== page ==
Some of my best bald eagle images have come from British Columbia on a little levee in a little town between the sea and the mountains.
Once I saw four eagles share a log, just hanging out, watching the river flow by. Another time, a bald eagle flew right by me, fresh salmon in tow, then land and eat lunch maybe 30 feet from where I set up my camera.
I’ve been going to this spot right around Christmas every year for the past few years. As impressive as it’s been, people who live around there have told me I should go a little earlier in the year. Come in late November, they say, and where I saw four eagles, I would see eight. Or 12.
This year, I took their advice. And this year, I saw one eagle – maybe two. It was hard to tell. They were so far away, the white head I saw may have been a patch of snow.
The eagle watching may very well be better there in November. It just may have been a bad week. When it comes to hunting for food, the bald eagle is more like a crow than a grizzly bear. Maybe a rendering truck spilled its load an hour up the road. Who knows?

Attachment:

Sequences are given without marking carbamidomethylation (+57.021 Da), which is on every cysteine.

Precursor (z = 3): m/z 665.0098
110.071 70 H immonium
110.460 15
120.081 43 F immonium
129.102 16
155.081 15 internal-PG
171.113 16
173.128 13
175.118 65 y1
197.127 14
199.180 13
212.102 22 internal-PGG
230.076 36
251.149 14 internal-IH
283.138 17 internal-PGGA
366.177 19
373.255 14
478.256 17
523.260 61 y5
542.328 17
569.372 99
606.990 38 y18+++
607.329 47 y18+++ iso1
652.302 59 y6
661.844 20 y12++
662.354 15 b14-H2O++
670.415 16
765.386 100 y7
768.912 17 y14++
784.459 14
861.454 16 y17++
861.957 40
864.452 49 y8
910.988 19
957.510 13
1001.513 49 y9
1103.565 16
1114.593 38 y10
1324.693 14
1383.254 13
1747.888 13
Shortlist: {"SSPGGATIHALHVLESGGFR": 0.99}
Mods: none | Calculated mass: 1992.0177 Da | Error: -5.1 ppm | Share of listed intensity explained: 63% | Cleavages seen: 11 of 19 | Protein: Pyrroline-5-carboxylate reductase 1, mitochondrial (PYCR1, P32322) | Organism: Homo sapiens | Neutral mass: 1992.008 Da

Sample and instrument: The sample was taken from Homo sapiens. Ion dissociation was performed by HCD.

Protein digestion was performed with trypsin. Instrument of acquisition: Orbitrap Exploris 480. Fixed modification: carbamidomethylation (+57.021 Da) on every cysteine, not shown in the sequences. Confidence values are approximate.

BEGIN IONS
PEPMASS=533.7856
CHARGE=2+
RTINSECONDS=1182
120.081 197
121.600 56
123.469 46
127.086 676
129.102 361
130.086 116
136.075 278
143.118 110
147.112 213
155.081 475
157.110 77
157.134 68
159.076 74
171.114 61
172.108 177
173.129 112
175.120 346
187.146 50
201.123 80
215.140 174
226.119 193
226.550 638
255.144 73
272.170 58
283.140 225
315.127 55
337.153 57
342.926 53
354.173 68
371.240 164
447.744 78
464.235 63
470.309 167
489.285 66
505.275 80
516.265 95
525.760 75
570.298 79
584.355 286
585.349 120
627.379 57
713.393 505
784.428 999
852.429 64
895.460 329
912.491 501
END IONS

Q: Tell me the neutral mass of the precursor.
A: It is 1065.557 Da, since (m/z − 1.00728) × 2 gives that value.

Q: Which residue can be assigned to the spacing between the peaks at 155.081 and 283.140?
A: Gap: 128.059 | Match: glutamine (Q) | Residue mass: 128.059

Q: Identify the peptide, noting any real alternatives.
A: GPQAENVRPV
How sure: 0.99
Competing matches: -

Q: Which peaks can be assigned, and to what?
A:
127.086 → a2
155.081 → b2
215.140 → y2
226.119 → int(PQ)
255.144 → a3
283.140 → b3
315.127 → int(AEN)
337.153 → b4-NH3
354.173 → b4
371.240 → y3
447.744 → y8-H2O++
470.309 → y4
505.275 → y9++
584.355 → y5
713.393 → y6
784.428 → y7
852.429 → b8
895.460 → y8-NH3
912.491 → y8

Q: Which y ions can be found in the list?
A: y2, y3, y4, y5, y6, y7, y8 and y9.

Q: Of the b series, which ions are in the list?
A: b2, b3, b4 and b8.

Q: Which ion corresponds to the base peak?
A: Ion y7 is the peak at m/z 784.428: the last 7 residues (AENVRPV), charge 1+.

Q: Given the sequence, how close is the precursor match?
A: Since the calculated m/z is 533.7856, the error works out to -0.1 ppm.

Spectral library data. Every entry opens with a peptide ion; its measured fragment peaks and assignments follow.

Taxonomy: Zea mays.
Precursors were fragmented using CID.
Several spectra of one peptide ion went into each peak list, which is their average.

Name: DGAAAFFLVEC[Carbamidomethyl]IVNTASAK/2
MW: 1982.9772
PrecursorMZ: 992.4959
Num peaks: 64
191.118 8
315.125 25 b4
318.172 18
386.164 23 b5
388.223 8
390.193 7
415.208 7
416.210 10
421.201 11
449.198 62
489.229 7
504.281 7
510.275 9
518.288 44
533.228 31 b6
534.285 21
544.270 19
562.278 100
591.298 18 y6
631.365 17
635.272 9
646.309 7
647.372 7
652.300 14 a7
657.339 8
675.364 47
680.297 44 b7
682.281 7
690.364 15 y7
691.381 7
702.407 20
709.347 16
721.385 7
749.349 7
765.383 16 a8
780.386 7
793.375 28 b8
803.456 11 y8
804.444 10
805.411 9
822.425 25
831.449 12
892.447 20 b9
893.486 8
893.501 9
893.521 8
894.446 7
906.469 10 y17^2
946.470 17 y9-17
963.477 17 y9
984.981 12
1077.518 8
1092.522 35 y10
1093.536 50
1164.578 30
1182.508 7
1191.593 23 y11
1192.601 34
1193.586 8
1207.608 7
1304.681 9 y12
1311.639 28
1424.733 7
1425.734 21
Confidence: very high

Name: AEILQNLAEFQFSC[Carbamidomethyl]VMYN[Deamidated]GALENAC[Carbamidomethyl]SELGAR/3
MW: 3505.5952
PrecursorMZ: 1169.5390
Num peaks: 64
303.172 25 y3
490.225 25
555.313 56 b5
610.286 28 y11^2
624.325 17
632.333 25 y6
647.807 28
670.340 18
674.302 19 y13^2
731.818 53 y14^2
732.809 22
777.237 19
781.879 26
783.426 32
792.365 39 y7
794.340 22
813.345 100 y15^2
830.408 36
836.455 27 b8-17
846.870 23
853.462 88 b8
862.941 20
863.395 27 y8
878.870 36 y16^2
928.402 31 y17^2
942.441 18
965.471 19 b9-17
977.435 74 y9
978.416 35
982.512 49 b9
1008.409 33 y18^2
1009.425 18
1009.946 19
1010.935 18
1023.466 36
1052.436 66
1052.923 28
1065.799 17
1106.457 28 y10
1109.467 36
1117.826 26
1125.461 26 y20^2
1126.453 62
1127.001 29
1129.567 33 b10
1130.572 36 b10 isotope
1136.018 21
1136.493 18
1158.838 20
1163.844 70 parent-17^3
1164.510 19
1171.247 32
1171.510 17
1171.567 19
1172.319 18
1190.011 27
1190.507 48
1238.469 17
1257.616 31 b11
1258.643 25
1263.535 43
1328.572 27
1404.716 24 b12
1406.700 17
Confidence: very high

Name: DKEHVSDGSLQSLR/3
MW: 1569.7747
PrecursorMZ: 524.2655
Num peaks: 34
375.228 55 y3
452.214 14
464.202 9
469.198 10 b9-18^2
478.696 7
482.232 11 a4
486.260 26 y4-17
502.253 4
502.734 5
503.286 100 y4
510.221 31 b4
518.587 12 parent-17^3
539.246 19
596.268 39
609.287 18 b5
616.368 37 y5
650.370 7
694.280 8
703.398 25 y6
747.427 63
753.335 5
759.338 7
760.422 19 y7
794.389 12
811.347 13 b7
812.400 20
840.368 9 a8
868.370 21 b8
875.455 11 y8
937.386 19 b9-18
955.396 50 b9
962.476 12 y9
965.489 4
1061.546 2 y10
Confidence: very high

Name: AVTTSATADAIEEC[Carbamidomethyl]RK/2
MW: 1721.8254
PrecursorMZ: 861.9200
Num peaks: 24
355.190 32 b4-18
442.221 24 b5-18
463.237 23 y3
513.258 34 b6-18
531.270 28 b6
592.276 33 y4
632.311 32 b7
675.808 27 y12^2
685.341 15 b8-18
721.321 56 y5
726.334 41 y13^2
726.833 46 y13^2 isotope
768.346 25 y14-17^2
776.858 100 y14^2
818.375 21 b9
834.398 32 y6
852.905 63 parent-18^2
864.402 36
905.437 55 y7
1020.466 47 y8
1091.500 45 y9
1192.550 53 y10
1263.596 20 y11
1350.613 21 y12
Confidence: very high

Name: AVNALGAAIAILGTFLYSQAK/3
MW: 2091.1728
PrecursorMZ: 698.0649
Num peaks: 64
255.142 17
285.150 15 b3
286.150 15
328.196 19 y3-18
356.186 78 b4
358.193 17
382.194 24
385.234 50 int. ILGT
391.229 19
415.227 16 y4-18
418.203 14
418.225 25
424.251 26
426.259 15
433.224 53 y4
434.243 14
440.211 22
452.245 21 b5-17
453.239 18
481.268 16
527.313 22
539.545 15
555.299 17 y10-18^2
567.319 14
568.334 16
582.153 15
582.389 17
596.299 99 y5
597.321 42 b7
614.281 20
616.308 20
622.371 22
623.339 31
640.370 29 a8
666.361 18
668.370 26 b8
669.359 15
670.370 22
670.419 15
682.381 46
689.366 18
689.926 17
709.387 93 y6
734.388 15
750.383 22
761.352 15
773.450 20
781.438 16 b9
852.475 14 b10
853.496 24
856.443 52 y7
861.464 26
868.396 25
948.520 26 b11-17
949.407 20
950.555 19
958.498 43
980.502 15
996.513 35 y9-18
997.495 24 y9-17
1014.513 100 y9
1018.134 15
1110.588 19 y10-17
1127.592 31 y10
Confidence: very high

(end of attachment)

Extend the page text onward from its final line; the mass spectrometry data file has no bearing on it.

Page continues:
What happened next is the single reason why my photo trips are as productive as they are: I looked for something else to photograph.
I scanned the horizon and saw a pyramid-shaped mountain I had never noticed before. In the past, I had been too busy looking at the birds to even notice the mountains. I found a spot where I could photograph the moon setting behind the peak.
Then I went back to the empty levee and hiked. In no time at all, I spotted a harbor seal chowing down on a fish. A handful of gulls spotted him, too. For a half hour, I photographed the seal and gulls in a dramatic game of keep away.
Oh, what a great day it was!
That morning, after the planning, the anticipation, the three-hour drive and the line at the border, it would have been easy to head home, cussing about the empty memory card. That’s obviously the wrong approach.
I became a nature photographer because I love being out in nature, and nature is unpredictable. Sometimes nature puts on a show that’s far better than anything I could have imagined. And sometimes things just don’t work out.
The fact that there were no eagles didn’t change the fact that I got to spend a day in nature doing something that I love to do. When life deals you an empty river, go fishing somewhere else.
(Check out my latest images at LivingWilderness.com)